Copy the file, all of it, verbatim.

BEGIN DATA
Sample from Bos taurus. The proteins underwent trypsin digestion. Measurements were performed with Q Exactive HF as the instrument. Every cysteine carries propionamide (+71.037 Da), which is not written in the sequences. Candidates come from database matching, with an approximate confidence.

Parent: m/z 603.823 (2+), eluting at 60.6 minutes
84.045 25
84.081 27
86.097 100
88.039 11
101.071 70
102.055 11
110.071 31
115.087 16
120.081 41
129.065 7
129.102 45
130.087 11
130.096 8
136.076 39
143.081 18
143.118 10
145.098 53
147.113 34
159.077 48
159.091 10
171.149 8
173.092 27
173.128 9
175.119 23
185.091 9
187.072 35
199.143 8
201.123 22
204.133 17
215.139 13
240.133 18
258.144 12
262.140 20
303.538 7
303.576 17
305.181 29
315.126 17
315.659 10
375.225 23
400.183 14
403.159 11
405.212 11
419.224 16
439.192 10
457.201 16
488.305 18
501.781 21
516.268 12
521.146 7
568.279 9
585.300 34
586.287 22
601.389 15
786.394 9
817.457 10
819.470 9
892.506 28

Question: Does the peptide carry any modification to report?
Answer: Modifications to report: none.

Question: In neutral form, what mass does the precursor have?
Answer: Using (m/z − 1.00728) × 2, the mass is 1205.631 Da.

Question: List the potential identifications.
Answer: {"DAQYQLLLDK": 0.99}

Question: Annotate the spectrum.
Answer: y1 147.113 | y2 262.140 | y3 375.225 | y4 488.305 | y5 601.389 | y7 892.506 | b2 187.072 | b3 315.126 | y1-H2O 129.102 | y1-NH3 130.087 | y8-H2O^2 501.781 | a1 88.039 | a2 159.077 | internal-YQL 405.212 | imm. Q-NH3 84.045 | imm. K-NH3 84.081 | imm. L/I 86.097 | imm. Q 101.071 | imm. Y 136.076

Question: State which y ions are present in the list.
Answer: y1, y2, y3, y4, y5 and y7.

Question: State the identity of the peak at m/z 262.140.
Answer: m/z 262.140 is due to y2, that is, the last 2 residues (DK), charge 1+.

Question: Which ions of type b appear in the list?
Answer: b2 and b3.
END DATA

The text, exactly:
Sample from Bos taurus. The proteins underwent trypsin digestion. Measurements were performed with Q Exactive HF as the instrument. Every cysteine carries propionamide (+71.037 Da), which is not written in the sequences. Candidates come from database matching, with an approximate confidence.

Parent: m/z 603.823 (2+), eluting at 60.6 minutes
84.045 25
84.081 27
86.097 100
88.039 11
101.071 70
102.055 11
110.071 31
115.087 16
120.081 41
129.065 7
129.102 45
130.087 11
130.096 8
136.076 39
143.081 18
143.118 10
145.098 53
147.113 34
159.077 48
159.091 10
171.149 8
173.092 27
173.128 9
175.119 23
185.091 9
187.072 35
199.143 8
201.123 22
204.133 17
215.139 13
240.133 18
258.144 12
262.140 20
303.538 7
303.576 17
305.181 29
315.126 17
315.659 10
375.225 23
400.183 14
403.159 11
405.212 11
419.224 16
439.192 10
457.201 16
488.305 18
501.781 21
516.268 12
521.146 7
568.279 9
585.300 34
586.287 22
601.389 15
786.394 9
817.457 10
819.470 9
892.506 28

Question: Does the peptide carry any modification to report?
Answer: Modifications to report: none.

Question: In neutral form, what mass does the precursor have?
Answer: Using (m/z − 1.00728) × 2, the mass is 1205.631 Da.

Question: List the potential identifications.
Answer: {"DAQYQLLLDK": 0.99}

Question: Annotate the spectrum.
Answer: y1 147.113 | y2 262.140 | y3 375.225 | y4 488.305 | y5 601.389 | y7 892.506 | b2 187.072 | b3 315.126 | y1-H2O 129.102 | y1-NH3 130.087 | y8-H2O^2 501.781 | a1 88.039 | a2 159.077 | internal-YQL 405.212 | imm. Q-NH3 84.045 | imm. K-NH3 84.081 | imm. L/I 86.097 | imm. Q 101.071 | imm. Y 136.076

Question: State which y ions are present in the list.
Answer: y1, y2, y3, y4, y5 and y7.

Question: State the identity of the peak at m/z 262.140.
Answer: m/z 262.140 is due to y2, that is, the last 2 residues (DK), charge 1+.

Question: Which ions of type b appear in the list?
Answer: b2 and b3.